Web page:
Joseph Berger to Speak

May 28, 2008 at 9:39 am 2 comments

Nice coup for the Y! Joseph Berger is terrificly smart and interesting, definitely someone to make time for, if you’ve got the time.

New immigrants continue to transform the face of New York City today, making it a crossroads for the world, the most cosmopolitan and most polyglot city on earth. New York Times reporter Joseph Berger will speak on the new immigrants to this city and the ways in which they are continuing to change it today, on Tuesday, June 3, at 1:30 p.m., at the Central Queens YM&YWHA in Forest Hills. Joseph Berger is the author of The World in a City: Traveling the Globe through the Neighborhoods of New York.

Affluent Douglaston, as well as Flushing, in Queens have both seen heated controversy over Korean language signs. Forest Hills and Manhattan Beach have experienced tensions over newly constructed “McMansions”, as older homes were torn down by Russian and Bukharan immigrants. Yet, in spite of the tensions among neighbors, what Berger found is that most new immigrants and long-time residents have adapted surprisingly well to rapid and dramatic change. From the former pushcart knish vendor on the Lower East Side, who now caters to his customers via the internet, to the recent émigrés from former Soviet republics to Brooklyn’s Brighton Beach and Midwood, whose arrival saved the furrier trade from certain extinction Berger found that New York has become a kaleidoscope of nationalities co-existing surprisingly well in small villages within the city. Each virtually self-reliant hamlet is a micro-city, representing specific nationalities and even specific cities and regions abroad. Today, for the price of a subway ride, you can visit Ghana, Bangladesh, or the Philippines.

Joseph Berger has been a columnist, reporter, and editor for the the New York Times for the last 22 years. He is also the author of Displaced Persons, a New York Times Notable Book of the Year, a memoir about his own experience as an immigrant to the city. For more information, call 718-268-5011, ext. 151, or email pkurtz@cqyjcc.org.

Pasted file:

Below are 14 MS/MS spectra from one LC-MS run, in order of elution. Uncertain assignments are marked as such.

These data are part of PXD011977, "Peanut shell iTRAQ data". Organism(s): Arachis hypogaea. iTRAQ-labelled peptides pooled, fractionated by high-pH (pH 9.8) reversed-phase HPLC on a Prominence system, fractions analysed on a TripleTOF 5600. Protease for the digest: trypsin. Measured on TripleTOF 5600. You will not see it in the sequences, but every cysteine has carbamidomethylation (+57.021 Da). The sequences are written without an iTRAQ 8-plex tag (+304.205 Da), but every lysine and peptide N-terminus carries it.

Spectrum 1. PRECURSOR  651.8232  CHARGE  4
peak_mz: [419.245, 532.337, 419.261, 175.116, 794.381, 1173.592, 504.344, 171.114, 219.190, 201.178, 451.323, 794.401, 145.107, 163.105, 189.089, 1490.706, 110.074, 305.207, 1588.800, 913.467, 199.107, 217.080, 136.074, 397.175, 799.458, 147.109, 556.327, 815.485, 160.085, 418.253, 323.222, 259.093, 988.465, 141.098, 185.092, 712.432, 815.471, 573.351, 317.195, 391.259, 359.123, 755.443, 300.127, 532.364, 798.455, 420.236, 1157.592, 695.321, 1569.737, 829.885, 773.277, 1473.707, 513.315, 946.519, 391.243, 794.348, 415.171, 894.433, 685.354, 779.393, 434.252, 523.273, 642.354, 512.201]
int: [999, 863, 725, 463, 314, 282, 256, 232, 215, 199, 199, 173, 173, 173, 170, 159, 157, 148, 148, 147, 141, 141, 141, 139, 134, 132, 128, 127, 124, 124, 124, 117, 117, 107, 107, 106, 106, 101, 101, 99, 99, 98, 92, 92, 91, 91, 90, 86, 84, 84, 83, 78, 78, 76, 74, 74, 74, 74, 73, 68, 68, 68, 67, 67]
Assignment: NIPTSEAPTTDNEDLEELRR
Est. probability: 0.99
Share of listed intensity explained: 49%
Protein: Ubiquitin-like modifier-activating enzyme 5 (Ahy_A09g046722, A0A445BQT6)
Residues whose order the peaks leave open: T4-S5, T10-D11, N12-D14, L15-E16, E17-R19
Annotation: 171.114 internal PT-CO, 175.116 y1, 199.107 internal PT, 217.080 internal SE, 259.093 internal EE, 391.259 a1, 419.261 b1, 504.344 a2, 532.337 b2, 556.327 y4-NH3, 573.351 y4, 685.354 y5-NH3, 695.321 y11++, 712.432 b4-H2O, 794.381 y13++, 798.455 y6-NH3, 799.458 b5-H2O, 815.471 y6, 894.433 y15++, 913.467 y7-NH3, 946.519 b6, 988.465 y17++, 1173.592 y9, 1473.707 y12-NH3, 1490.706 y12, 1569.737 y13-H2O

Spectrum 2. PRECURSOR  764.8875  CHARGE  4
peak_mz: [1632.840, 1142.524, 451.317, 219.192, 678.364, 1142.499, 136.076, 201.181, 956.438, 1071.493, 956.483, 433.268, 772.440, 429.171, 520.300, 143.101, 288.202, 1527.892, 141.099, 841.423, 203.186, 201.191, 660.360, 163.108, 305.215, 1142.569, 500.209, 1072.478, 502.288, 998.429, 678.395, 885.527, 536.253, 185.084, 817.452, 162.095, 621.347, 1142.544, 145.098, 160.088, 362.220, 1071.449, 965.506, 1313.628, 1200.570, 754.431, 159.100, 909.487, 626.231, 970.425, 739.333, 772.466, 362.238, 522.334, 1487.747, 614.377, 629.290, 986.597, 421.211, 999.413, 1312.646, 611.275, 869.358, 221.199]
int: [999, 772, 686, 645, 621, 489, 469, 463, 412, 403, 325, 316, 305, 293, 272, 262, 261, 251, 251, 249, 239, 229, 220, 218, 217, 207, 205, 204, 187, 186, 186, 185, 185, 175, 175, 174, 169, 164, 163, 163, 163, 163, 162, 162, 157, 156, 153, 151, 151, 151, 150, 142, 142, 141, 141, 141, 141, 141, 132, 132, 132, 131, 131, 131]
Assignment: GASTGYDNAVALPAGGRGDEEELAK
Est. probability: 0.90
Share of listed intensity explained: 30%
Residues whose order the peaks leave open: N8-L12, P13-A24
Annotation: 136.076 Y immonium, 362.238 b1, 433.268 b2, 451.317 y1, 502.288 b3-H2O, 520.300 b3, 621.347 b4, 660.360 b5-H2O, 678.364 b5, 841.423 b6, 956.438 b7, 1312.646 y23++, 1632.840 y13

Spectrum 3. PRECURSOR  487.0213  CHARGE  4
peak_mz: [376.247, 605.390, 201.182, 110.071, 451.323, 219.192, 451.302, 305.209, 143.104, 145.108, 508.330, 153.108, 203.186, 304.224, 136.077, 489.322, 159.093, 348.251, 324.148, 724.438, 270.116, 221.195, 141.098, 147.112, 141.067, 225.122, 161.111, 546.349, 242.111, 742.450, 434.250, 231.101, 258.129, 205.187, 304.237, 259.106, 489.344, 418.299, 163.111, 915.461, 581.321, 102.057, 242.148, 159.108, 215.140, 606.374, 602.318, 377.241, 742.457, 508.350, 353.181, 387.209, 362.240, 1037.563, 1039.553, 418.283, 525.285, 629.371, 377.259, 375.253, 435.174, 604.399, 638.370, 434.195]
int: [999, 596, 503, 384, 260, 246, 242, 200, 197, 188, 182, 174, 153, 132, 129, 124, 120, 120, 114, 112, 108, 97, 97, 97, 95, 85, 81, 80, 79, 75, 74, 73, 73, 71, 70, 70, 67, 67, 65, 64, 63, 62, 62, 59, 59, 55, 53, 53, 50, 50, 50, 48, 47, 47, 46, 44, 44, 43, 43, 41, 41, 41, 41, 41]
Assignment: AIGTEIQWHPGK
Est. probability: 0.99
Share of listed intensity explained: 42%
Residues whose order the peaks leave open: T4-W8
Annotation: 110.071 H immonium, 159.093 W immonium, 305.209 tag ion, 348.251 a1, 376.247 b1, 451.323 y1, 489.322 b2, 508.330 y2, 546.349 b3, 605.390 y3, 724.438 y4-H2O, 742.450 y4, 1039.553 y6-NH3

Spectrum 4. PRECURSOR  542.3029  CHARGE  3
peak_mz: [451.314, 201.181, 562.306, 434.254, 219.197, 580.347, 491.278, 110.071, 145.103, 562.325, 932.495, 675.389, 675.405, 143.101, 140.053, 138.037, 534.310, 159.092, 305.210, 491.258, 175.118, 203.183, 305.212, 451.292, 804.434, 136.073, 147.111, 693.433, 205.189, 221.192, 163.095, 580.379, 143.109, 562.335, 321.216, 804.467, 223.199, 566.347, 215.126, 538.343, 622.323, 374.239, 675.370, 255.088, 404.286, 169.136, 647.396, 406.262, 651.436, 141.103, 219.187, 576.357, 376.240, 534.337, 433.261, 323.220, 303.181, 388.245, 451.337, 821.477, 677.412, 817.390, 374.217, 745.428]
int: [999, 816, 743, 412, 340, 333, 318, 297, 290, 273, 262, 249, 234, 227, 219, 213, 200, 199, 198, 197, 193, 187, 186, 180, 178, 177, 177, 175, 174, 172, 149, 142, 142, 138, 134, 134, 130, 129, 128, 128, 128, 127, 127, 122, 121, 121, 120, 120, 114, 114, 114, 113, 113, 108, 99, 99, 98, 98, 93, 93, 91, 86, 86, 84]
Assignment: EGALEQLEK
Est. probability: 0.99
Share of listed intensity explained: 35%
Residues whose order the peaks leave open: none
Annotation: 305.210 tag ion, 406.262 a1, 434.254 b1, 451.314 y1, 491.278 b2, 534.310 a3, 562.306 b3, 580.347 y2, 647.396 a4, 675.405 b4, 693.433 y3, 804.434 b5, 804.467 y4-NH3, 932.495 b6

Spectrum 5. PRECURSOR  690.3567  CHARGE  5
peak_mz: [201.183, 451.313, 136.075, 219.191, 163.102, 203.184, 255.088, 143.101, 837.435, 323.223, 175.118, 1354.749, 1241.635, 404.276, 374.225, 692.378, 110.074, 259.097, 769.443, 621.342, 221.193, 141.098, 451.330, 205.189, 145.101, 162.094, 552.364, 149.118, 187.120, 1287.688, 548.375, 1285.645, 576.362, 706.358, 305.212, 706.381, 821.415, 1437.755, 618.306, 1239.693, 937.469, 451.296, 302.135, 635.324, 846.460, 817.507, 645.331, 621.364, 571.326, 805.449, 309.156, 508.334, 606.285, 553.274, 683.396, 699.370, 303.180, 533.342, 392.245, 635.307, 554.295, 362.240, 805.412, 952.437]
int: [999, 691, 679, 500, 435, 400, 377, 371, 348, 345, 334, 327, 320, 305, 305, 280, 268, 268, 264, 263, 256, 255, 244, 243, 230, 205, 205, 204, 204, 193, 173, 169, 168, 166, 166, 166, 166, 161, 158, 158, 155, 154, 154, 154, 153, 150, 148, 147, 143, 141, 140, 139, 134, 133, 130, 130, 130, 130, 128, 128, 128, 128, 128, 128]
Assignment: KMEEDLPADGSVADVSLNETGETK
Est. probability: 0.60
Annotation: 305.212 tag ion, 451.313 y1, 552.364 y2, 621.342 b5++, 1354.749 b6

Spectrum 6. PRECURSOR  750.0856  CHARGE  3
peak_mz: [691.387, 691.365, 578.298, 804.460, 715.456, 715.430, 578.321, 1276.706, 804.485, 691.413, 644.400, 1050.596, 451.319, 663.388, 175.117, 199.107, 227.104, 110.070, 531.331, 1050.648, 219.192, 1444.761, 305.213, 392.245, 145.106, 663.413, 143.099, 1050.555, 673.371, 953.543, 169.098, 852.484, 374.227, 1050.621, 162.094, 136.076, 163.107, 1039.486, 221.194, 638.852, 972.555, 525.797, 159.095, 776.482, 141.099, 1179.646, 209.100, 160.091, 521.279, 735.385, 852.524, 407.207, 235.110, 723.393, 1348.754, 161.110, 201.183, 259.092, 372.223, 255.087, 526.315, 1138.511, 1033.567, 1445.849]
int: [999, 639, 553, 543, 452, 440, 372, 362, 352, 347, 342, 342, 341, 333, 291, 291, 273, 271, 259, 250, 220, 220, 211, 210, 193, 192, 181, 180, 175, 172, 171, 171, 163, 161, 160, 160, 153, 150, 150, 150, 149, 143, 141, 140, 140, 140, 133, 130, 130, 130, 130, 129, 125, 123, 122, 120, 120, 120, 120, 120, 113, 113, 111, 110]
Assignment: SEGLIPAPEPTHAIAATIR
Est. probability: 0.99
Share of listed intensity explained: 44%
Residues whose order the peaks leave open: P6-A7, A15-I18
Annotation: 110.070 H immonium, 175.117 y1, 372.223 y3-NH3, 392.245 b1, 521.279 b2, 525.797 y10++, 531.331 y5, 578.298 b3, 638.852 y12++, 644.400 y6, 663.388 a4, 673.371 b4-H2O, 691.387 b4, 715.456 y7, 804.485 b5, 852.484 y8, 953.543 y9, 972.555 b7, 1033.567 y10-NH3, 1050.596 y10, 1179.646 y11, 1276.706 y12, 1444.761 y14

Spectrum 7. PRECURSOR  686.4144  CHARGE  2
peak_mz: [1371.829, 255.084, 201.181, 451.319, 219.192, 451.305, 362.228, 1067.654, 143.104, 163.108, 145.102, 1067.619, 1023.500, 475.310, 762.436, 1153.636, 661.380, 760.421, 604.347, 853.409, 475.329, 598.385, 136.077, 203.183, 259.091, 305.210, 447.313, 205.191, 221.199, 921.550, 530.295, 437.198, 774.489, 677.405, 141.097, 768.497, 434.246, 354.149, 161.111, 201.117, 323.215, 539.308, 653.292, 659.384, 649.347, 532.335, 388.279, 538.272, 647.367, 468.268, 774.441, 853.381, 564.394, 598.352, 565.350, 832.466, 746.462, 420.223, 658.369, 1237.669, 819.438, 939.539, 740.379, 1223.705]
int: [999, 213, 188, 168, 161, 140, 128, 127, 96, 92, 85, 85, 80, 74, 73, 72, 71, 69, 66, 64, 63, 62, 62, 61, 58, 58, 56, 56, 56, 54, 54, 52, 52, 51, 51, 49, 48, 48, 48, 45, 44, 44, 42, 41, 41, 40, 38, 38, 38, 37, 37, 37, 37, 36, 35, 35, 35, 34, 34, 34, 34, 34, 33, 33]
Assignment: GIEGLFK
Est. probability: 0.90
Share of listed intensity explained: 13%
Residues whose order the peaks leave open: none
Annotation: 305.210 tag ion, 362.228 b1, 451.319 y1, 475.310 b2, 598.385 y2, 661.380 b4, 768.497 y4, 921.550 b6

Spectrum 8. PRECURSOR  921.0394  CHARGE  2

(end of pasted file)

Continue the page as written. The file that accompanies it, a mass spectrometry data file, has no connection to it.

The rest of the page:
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Entry filed under: Forest Hills.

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2 Comments Add your own

  • 1. MIckie T  |  May 31, 2008 at 11:24 am

    Am I the only one who read this and thought, “where has this guy been, under a rock?”

    This is an axiomatic feature of NYC, probably even started during our 17th Century origins as a trading post.

    It is essential that new residents to NYC from all countries (including the US of A) get out of their comfort zone and explore the various neighborhoods of Gotham City and understand this phenomenon. It will make you fall in love with NYC over and over again.

    However, as a native, Queens-bred New Yorker, I found this observation rather underwhelming and hardly newsworthy.

    It might provide a lovely nostalgic trip down memory lane for the seniors who can attend this mid-day, mid-week lecture. I’m sure many of you have great aunts and great uncles who enjoy recounting the different ethnic immigration waves – and the different economic and social “problems” or “success” they caused – which they had to endure during their lives here, before they moved away.

    Reply
  • 2. karbeth  |  May 31, 2008 at 9:53 pm

    I would advise against judging this presentation based on the Y’s ad copy for it. I’ve skimmed through Berger’s book (gave it as an Xmas gift to a few people last year) and learned a few things. Berger hasn’t been under a rock, but reading his observations, I thought perhaps I had! 🙂

    It may, in fact, turn out to be a senior-dominated lecture because of the time/place, but that doesn’t automatically discredit the speaker. I’m far from being a senior and have attended a few of the Y’s lectures. I don’t always feel comfortable with the audience or the tone of its reactions, but I have, in general, appreciated the caliber of the speakers.

    Reply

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